The Sesame API allows connecting to many third party triple stores including Openlink Virtuoso (using a JDBC connection), Ontotext Owlim. Via adapters[4] it should also be possible to access Jena datastores such as TDB and SDB using the Sesame API. However even though many triple stores can be accessed via the sesame API this is not true for all triple stores. Some triple stores like Jena TDB and 4Store can only be connected via third party modules of questionable liveliness. Other solutions have no Sesame binding to date this ranges from supercomputing devices such as YarcData Urika from Cray[5] to javascript stores running on node.js like rdfstore-js[6].

2.3.4 Adherence to standards

The main question is not about counting today’s solution where it might indeed be true that a high percentage offer some kind of Sesame API binding but about choosing a sustainable solution. To dare a comparison: it might have well been that in 1996 many more computers were able to show Word Document than HTML documents, yet it was probably advisable for most start-ups to focus on providing data in HTML rather than Word. Sparql is one of the core standards of the semantic / linked data web we build our applications for. Our product depend on the long term success of these standards and it makes thus sense to stick to them rather than choosing a solution provided by a vendor and tight to a particular programming language.

2.3.5 Debuggability

By using SPARQL it is well defined what goes over the network and the messages sent are identical for any storage. This allows to monitor the network traffic and understand what is going and what is going wrong. Plain text based protocols (especially HTTP based) have gained a lot of traction because they allow human inspection which is important for debugging and during development. When using Sesame API it is not defined how the vendor specific Java library implementation the API communicates with the backend, for Virtuoso this uses a JDBC driver and a property protocol, other may use the readable but not standardized Sesame Protocol, yet others may use proprietary binary protocols. As with HTTP and HTML with SPARQL it is very easy for Network administrators as well as for developers to see what is happening, this easies debugging as well as network optimizations.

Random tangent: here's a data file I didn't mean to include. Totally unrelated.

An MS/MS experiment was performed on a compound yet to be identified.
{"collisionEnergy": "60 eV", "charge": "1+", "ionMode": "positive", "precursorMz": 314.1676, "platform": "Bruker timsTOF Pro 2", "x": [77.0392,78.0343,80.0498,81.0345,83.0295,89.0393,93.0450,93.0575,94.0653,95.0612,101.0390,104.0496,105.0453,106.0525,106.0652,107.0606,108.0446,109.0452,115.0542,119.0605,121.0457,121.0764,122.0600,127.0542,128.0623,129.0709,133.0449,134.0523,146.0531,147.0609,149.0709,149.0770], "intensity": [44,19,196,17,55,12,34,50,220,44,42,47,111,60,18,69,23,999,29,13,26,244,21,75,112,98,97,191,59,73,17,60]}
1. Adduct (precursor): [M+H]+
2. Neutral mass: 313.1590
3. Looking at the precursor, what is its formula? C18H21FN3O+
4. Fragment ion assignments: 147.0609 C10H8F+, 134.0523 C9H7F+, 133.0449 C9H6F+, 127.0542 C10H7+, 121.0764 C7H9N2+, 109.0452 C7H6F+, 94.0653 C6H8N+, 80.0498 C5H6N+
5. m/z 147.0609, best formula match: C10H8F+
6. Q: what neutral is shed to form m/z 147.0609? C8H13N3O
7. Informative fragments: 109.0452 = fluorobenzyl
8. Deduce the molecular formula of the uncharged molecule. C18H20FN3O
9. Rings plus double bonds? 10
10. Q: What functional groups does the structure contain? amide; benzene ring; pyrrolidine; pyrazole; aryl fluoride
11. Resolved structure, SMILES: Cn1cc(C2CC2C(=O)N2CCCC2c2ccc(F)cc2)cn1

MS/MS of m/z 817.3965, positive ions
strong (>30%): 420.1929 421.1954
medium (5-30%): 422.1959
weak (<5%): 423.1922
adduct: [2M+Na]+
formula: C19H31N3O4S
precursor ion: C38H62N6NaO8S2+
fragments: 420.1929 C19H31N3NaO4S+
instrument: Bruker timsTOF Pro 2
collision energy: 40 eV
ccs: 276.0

2.3.6 Correct Blank Node handling

A more technical aspects is that the Sesame API allows to address Blank Nodes (BNodes) persistently using an identifier. This means the application might reconnect to the RDF store and for example add additional properties to a previously added BNode. While this might seem like a useful feature it effectively blurs the distinction between named nodes and blank nodes, the only remaining difference is the merely syntactic aspect that the former are identified by IRIs and the latter by blank node IDs. This doesn’t forces developer to use Named Node where local referenceability is needed which leads to bad design.

On the other hand the backend has to keep redundant information as it cannot dispose of redundant bnodes.

Take for example the graphs:


ex:a  ex:b  \_:b1.                  \
ex:p  ex:b  \_:b1.                  \
 ex:a  ex:b  \_:b2 \

and G' \

ex:a  ex:b  \_:b3. \
ex:p  ex:b  \_:b3.

G and G’ are equivalent, however if the backend is accessed via a Sesame API it is not free to remove any triple. A store accessed with SPARQL by contrast might for example ignore INSERT operations adding redundant operations or use other means to keep the graph leaner.

2.3.7 Specification in DOW

While the DOW mentions SPARQL in several places so it is definitively part of the set of standards used by the platform, it doesn’t specially mandate SPARQL for the communication with the backend. However it envisages a “federated ecosystem based on a set of common standards that guarantee interoperability but within which variation can take place”, as opposed to Sesame SPARQL is not tied to the Java platform so it allows more variation while guaranteeing the interoperability with a smaller set of standards.

The Fusepool P3 projects wants to build "Data publishing tools that are […] very simple to deploy and maintain in organizational IT environments". Deployment in existing IT infrastructure is clearly easier if the software interacts with other software (such as a triple store) using well defined standards. Even if it might be possible that the enterprise database the organization uses (e.g. Oracle Database) provides Sesame binding deployment to a new DBMS would still require at least exchanging drivers within the software. By using a standardized SPARQL communication over the network no driver exchange is necessary. An exchange of driver is particularly tedious if the software doesn’t use a module system such as OSGi.




[4] As the adapters do not seem to be actively maintained it is questionable how well this work with current versions: (last update 2 years ago), (last update 10 years ago), (last update 7 years ago)